“We spent three months serving on a research commission that investigated administrative aspects of transgender military service, with a view toward maintaining readiness and alignment with core military values of dignity and respect,” the generals stated. “Our conclusion is that allowing transgender personnel to serve openly is administratively feasible and will not be burdensome or complicated. Three months have passed since Defense Secretary Hagel announced a willingness to review the military’s ban on transgender service, an effort the White House indicated it supports. Our new report shows that implementation could proceed immediately and will be successful in its execution.”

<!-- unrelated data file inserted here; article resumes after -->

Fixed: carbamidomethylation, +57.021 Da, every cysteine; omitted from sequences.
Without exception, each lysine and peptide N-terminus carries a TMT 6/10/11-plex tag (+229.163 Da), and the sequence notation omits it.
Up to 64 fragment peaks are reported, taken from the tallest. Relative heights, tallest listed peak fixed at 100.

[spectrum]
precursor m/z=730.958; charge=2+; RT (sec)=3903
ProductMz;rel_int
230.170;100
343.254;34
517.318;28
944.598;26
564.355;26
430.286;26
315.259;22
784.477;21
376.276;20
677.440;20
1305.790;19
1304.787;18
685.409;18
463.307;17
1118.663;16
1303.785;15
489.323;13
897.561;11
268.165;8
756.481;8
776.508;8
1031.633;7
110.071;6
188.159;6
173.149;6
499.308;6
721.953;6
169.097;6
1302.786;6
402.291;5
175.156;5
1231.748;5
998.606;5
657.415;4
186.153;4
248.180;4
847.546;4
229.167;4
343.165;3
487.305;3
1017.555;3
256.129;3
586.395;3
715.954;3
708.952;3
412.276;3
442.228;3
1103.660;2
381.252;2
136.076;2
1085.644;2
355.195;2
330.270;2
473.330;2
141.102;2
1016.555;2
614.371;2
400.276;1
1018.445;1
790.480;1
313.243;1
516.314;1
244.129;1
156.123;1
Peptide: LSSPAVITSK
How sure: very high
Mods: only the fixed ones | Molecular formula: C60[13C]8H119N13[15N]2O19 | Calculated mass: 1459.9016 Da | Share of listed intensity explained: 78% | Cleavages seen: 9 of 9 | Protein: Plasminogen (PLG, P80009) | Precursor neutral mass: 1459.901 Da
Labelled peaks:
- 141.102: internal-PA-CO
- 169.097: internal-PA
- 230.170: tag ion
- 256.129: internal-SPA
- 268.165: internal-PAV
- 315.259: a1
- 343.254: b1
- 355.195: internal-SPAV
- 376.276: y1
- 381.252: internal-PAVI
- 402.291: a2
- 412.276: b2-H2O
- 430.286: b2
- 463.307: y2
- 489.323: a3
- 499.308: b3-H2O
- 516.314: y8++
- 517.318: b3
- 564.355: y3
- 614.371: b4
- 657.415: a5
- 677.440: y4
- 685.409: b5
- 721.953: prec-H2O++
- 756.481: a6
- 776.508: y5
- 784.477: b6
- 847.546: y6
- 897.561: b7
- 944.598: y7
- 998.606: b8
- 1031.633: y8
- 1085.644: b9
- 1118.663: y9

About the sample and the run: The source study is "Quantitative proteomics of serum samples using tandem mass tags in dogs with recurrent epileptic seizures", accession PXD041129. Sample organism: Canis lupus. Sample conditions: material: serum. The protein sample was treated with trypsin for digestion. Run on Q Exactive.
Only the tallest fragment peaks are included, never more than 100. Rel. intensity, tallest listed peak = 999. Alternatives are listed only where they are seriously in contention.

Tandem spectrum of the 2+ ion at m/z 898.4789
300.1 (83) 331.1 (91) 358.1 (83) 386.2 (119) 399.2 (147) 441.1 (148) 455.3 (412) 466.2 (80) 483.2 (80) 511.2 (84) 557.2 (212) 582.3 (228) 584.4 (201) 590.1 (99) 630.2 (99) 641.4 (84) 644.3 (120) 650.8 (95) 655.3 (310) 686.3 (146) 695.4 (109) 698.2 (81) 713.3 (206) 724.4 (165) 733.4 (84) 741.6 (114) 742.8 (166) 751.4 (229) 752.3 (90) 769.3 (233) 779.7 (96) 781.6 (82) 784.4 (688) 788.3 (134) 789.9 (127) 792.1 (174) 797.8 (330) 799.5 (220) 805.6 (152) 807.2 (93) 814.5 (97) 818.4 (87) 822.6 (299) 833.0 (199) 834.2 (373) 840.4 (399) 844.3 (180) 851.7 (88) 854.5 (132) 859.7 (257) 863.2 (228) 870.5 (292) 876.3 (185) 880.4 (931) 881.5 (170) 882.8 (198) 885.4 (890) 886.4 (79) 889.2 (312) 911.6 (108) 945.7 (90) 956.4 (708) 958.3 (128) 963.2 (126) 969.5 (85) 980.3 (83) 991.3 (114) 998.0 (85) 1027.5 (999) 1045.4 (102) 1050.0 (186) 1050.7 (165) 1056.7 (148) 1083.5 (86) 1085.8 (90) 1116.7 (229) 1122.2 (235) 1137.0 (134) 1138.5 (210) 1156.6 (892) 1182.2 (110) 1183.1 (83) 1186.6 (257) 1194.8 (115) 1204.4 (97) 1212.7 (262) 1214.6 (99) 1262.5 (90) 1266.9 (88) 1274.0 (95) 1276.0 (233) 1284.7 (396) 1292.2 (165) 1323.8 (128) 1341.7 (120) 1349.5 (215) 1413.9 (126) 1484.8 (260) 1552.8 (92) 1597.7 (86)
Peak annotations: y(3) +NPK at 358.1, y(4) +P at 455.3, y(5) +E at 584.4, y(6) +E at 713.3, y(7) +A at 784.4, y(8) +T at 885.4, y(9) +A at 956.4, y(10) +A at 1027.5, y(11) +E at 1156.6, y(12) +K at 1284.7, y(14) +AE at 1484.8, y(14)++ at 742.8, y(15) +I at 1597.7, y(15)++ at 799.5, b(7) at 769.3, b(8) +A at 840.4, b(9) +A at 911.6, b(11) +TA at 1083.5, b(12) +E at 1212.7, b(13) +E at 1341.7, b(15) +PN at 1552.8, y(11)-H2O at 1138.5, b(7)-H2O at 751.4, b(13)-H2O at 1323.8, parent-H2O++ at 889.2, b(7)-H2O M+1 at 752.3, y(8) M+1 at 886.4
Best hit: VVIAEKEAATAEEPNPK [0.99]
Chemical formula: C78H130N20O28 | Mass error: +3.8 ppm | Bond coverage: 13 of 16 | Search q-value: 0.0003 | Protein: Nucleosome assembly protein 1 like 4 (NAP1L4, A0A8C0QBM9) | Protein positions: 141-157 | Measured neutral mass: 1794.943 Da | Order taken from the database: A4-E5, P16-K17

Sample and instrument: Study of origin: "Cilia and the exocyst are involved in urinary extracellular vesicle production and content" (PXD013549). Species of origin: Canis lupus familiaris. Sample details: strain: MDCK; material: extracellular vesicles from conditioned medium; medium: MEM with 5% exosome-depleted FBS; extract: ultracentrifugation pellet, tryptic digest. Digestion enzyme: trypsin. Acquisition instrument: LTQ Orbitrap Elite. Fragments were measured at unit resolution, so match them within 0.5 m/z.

Although gay, lesbian and bisexual Americans have been able to serve openly since the repeal of “Don’t Ask, Don’t Tell” (DADT) in September 2011, with no negative consequence, a medical regulatory ban still prohibits transgender military service. But unlike DADT, the ban is not a federal statue and the ability to lift it lies not with lawmakers on Capitol Hill, but leaders at the Pentagon. While implementing an inclusive policy would require effort and resources, the report notes that discharging members of the military for being transgender does as well. An estimated 15,500 transgender personnel currently serve in the armed forces.